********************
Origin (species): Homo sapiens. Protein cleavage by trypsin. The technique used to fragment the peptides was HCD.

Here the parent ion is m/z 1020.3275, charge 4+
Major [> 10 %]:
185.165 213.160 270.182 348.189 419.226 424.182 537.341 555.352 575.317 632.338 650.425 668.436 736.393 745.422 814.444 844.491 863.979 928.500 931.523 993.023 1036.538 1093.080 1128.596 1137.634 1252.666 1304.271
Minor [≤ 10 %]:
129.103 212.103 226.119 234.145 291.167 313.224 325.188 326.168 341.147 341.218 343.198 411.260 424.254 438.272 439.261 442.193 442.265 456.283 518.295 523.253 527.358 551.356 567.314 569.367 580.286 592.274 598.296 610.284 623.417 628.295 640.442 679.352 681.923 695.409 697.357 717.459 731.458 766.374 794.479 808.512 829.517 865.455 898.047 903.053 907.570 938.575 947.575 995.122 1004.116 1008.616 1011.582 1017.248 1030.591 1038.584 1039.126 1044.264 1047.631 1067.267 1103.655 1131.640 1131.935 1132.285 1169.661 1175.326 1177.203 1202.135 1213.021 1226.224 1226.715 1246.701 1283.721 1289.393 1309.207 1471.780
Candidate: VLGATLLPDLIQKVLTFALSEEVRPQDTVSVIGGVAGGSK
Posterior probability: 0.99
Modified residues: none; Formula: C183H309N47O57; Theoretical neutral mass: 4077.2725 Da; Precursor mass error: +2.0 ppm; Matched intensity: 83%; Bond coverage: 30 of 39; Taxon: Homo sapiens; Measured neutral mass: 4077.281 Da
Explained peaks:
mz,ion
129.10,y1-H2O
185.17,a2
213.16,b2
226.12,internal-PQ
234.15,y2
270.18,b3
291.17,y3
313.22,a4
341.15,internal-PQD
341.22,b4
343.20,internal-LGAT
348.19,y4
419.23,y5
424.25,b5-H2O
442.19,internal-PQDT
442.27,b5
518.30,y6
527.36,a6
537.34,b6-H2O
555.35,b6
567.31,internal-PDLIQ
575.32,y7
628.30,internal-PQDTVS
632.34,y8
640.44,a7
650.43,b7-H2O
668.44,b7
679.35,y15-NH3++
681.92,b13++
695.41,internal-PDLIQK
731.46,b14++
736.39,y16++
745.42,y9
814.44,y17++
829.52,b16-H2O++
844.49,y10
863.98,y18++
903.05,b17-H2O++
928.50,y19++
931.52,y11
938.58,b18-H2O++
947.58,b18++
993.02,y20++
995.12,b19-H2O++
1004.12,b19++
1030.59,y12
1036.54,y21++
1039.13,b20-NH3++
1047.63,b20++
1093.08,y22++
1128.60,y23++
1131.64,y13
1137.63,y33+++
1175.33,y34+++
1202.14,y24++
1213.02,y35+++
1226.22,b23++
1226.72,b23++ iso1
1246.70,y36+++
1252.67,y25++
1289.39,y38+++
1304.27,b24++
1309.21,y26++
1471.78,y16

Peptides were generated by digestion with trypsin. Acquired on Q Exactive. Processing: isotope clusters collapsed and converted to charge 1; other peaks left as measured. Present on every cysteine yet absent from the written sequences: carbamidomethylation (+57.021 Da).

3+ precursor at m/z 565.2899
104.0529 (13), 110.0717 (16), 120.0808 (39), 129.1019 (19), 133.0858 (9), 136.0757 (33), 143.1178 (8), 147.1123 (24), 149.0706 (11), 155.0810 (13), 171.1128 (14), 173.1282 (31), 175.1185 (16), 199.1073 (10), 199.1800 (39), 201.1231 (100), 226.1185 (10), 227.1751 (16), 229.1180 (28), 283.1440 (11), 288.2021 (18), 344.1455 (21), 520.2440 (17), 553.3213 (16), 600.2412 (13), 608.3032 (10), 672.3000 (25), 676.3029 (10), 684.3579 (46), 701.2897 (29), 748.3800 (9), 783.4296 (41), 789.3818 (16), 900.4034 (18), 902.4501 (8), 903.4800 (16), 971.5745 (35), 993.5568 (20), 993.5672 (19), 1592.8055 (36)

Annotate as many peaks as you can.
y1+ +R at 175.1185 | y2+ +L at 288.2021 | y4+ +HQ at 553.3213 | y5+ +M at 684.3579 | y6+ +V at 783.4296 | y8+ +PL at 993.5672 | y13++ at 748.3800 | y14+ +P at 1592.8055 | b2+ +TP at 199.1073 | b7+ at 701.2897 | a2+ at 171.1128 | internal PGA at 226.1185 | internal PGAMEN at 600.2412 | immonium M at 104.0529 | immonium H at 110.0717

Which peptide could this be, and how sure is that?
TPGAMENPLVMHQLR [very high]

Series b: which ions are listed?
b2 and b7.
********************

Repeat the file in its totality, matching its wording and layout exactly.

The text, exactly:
Origin (species): Homo sapiens. Protein cleavage by trypsin. The technique used to fragment the peptides was HCD.

Here the parent ion is m/z 1020.3275, charge 4+
Major [> 10 %]:
185.165 213.160 270.182 348.189 419.226 424.182 537.341 555.352 575.317 632.338 650.425 668.436 736.393 745.422 814.444 844.491 863.979 928.500 931.523 993.023 1036.538 1093.080 1128.596 1137.634 1252.666 1304.271
Minor [≤ 10 %]:
129.103 212.103 226.119 234.145 291.167 313.224 325.188 326.168 341.147 341.218 343.198 411.260 424.254 438.272 439.261 442.193 442.265 456.283 518.295 523.253 527.358 551.356 567.314 569.367 580.286 592.274 598.296 610.284 623.417 628.295 640.442 679.352 681.923 695.409 697.357 717.459 731.458 766.374 794.479 808.512 829.517 865.455 898.047 903.053 907.570 938.575 947.575 995.122 1004.116 1008.616 1011.582 1017.248 1030.591 1038.584 1039.126 1044.264 1047.631 1067.267 1103.655 1131.640 1131.935 1132.285 1169.661 1175.326 1177.203 1202.135 1213.021 1226.224 1226.715 1246.701 1283.721 1289.393 1309.207 1471.780
Candidate: VLGATLLPDLIQKVLTFALSEEVRPQDTVSVIGGVAGGSK
Posterior probability: 0.99
Modified residues: none; Formula: C183H309N47O57; Theoretical neutral mass: 4077.2725 Da; Precursor mass error: +2.0 ppm; Matched intensity: 83%; Bond coverage: 30 of 39; Taxon: Homo sapiens; Measured neutral mass: 4077.281 Da
Explained peaks:
mz,ion
129.10,y1-H2O
185.17,a2
213.16,b2
226.12,internal-PQ
234.15,y2
270.18,b3
291.17,y3
313.22,a4
341.15,internal-PQD
341.22,b4
343.20,internal-LGAT
348.19,y4
419.23,y5
424.25,b5-H2O
442.19,internal-PQDT
442.27,b5
518.30,y6
527.36,a6
537.34,b6-H2O
555.35,b6
567.31,internal-PDLIQ
575.32,y7
628.30,internal-PQDTVS
632.34,y8
640.44,a7
650.43,b7-H2O
668.44,b7
679.35,y15-NH3++
681.92,b13++
695.41,internal-PDLIQK
731.46,b14++
736.39,y16++
745.42,y9
814.44,y17++
829.52,b16-H2O++
844.49,y10
863.98,y18++
903.05,b17-H2O++
928.50,y19++
931.52,y11
938.58,b18-H2O++
947.58,b18++
993.02,y20++
995.12,b19-H2O++
1004.12,b19++
1030.59,y12
1036.54,y21++
1039.13,b20-NH3++
1047.63,b20++
1093.08,y22++
1128.60,y23++
1131.64,y13
1137.63,y33+++
1175.33,y34+++
1202.14,y24++
1213.02,y35+++
1226.22,b23++
1226.72,b23++ iso1
1246.70,y36+++
1252.67,y25++
1289.39,y38+++
1304.27,b24++
1309.21,y26++
1471.78,y16

Peptides were generated by digestion with trypsin. Acquired on Q Exactive. Processing: isotope clusters collapsed and converted to charge 1; other peaks left as measured. Present on every cysteine yet absent from the written sequences: carbamidomethylation (+57.021 Da).

3+ precursor at m/z 565.2899
104.0529 (13), 110.0717 (16), 120.0808 (39), 129.1019 (19), 133.0858 (9), 136.0757 (33), 143.1178 (8), 147.1123 (24), 149.0706 (11), 155.0810 (13), 171.1128 (14), 173.1282 (31), 175.1185 (16), 199.1073 (10), 199.1800 (39), 201.1231 (100), 226.1185 (10), 227.1751 (16), 229.1180 (28), 283.1440 (11), 288.2021 (18), 344.1455 (21), 520.2440 (17), 553.3213 (16), 600.2412 (13), 608.3032 (10), 672.3000 (25), 676.3029 (10), 684.3579 (46), 701.2897 (29), 748.3800 (9), 783.4296 (41), 789.3818 (16), 900.4034 (18), 902.4501 (8), 903.4800 (16), 971.5745 (35), 993.5568 (20), 993.5672 (19), 1592.8055 (36)

Annotate as many peaks as you can.
y1+ +R at 175.1185 | y2+ +L at 288.2021 | y4+ +HQ at 553.3213 | y5+ +M at 684.3579 | y6+ +V at 783.4296 | y8+ +PL at 993.5672 | y13++ at 748.3800 | y14+ +P at 1592.8055 | b2+ +TP at 199.1073 | b7+ at 701.2897 | a2+ at 171.1128 | internal PGA at 226.1185 | internal PGAMEN at 600.2412 | immonium M at 104.0529 | immonium H at 110.0717

Which peptide could this be, and how sure is that?
TPGAMENPLVMHQLR [very high]

Series b: which ions are listed?
b2 and b7.